China's Chang'e 4 spacecraft are back in action for a 27th lunar day on the far side of the moon, but it's the discoveries from the mission's previous lunar day that have scientists excited.
The Chang'e 4 lander and Yutu 2 rover resumed activities on Feb. 6 after hibernating during the severe cold of lunar night, according to the Chinese state-run media outlet Xinhua. But one lunar day earlier the rover came across a curious rock specimen which the Yutu 2 drive team began to refer to as a "milestone."
According to a Yutu 2 diary published by Our Space, the Chinese language science outreach channel affiliated with the China National Space Administration (CNSA), mission scientists agreed with the drive team that the elongated rock was worth closer inspection.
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The team then planned to do a close approach and analyze the rock with Yutu 2's Visible and Near-infrared Imaging Spectrometer (VNIS) instrument, which detects light that is scattered or reflected off materials to reveal their makeup.
VNIS has been used to investigate a number of rocks and regolith samples along Yutu 2's path across Von Kármán crater. These include unusual melt glass specimens and potentially material from the lunar mantle.
While not looking particularly exciting to the untrained eye, the find has generated interest among lunar scientists. "It seems to have a shard-like shape and is sticking out of the ground. That's definitely unusual," Dan Moriarty, NASA Postdoctoral Program Fellow at the Goddard Space Flight Center in Greenbelt, Maryland, told Space.com.
"Repeated impacts, stresses from thermal cycling, and other forms of weathering on the lunar surface would all tend to break down rocks into more-or-less 'spherical' shapes, given enough time," Moriarty said. "Think of how rocky beaches wear down stones to smooth, round shapes over time by repeated jostling in the waves."
Moriarty said both the shard-like shape and that pronounced "ridge" running near the edge of the rock seem to indicate that this rock is geologically young, and was emplaced relatively recently.
"I would definitely guess an origin as impact ejecta from some nearby crater. It is possible that a rock with this aspect ratio could have been produced by a process known as spallation, where intact fragments of rock are blown off the nearby surface without experiencing the same degree of shock pressures that the immediate target undergoes," Moriarty said, adding that this initial assessment is just a guess.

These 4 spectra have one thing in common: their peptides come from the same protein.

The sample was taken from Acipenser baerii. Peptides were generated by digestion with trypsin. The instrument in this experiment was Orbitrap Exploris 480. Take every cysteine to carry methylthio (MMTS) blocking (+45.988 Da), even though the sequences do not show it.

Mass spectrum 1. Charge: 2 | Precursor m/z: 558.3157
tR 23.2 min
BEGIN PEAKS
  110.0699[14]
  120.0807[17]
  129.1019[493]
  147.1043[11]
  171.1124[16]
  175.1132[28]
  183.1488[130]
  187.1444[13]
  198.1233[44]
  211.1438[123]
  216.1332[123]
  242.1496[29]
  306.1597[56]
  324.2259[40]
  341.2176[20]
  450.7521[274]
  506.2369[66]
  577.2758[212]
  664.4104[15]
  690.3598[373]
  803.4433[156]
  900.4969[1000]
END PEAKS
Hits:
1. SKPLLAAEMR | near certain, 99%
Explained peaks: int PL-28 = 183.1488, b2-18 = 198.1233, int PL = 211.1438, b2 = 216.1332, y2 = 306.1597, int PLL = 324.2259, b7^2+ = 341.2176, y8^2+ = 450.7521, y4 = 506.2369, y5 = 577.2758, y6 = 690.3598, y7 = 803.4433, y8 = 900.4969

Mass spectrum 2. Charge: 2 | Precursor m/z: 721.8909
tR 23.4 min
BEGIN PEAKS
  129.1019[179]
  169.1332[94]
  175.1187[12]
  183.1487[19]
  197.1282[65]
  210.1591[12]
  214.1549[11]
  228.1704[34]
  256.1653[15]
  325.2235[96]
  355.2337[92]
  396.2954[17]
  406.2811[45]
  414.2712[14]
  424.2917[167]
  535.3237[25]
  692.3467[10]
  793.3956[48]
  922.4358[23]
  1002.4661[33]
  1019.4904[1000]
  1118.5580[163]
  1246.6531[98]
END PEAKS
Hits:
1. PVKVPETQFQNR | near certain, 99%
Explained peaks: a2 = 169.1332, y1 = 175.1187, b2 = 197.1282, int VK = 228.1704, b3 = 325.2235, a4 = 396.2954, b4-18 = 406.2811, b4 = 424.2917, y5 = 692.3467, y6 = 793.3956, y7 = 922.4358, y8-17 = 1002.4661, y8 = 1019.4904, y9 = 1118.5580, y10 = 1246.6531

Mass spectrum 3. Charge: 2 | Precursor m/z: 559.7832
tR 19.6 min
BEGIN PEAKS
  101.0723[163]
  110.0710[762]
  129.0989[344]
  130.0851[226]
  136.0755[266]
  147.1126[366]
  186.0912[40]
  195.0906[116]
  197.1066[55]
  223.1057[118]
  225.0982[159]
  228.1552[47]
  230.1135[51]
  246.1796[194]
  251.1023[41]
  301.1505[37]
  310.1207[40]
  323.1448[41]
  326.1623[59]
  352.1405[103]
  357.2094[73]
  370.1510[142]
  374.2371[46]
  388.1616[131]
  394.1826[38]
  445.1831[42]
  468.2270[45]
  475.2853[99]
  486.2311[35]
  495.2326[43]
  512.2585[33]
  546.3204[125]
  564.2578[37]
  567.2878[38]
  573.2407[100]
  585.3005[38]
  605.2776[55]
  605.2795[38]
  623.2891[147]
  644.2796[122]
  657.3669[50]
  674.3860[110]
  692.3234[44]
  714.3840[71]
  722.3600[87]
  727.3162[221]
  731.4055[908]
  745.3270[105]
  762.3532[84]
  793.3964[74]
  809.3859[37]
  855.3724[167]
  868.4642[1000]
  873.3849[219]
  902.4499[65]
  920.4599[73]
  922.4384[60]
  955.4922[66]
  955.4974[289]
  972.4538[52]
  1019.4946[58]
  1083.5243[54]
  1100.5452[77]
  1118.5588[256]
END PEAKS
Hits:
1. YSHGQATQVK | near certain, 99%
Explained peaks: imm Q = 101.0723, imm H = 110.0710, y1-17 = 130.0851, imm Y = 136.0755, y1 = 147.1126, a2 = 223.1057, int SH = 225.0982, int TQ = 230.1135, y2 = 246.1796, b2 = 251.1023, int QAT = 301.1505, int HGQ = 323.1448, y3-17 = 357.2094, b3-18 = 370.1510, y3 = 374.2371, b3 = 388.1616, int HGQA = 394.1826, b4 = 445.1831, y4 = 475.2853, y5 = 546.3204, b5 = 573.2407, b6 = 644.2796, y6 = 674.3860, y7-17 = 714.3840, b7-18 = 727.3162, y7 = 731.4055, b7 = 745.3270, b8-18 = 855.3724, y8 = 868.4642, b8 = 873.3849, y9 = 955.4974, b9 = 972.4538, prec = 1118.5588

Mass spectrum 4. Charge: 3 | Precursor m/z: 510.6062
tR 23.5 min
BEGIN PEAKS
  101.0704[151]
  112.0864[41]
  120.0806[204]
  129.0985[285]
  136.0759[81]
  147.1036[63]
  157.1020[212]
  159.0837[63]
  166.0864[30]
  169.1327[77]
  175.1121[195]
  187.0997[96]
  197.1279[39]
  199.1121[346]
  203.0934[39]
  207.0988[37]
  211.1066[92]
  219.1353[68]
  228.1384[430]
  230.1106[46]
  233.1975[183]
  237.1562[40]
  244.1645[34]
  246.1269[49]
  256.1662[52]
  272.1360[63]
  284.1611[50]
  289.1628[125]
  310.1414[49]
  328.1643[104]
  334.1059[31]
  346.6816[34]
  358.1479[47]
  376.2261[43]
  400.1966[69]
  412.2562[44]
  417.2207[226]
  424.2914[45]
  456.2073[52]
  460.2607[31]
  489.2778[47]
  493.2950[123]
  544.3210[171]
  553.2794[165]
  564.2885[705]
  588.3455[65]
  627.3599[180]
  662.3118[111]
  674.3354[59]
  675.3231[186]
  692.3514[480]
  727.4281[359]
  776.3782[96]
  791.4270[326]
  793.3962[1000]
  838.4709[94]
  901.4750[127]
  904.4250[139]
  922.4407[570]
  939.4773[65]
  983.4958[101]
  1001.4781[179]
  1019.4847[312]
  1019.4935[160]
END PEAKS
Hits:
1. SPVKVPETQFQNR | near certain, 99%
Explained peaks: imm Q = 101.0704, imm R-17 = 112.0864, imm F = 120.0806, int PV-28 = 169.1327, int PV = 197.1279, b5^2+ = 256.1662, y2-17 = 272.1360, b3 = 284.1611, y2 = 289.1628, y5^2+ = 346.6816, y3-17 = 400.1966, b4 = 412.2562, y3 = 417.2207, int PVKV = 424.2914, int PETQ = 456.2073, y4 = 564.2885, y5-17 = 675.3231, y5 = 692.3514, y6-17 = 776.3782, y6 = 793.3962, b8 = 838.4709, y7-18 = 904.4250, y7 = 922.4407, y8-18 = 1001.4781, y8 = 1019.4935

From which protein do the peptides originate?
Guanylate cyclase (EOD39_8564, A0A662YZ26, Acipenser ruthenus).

Followup detections and data from VNIS will provide much greater insight. Clive Neal, a leading lunar expert at the University of Notre Dame, agrees that, based on the images, the specimens are impact ejecta rather than exposed bedrocks. "The question I have is are they locally derived? Hopefully the spectral data will allow an evaluation of the origin as local or exotic, that is, from outside this area," he said.
Yutu 2 and the Chang'e 4 lander have already greatly exceeded their design lifetimes of 90 Earth days and one year, respectively. The rover has covered a total of 2,060 feet (628 meters) since its deployment from the lander on Jan. 3, 2019.
In November last year China launched its Chang'e 5 lunar sample return mission. The mission resulted in 3.81 lbs. (1.73 kilograms) of fresh moon samples being delivered to Earth just over three weeks later. CNSA last month published procedures for requesting samples for scientific analysis.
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Andrew is a freelance space journalist with a focus on reporting on China's rapidly growing space sector. He began writing for Space.com in 2019 and writes for SpaceNews, IEEE Spectrum, National Geographic, Sky & Telescope, New Scientist and others. Andrew first caught the space bug when, as a youngster, he saw Voyager images of other worlds in our solar system for the first time. Away from space, Andrew enjoys trail running in the forests of Finland. You can follow him on Twitter @AJ_FI.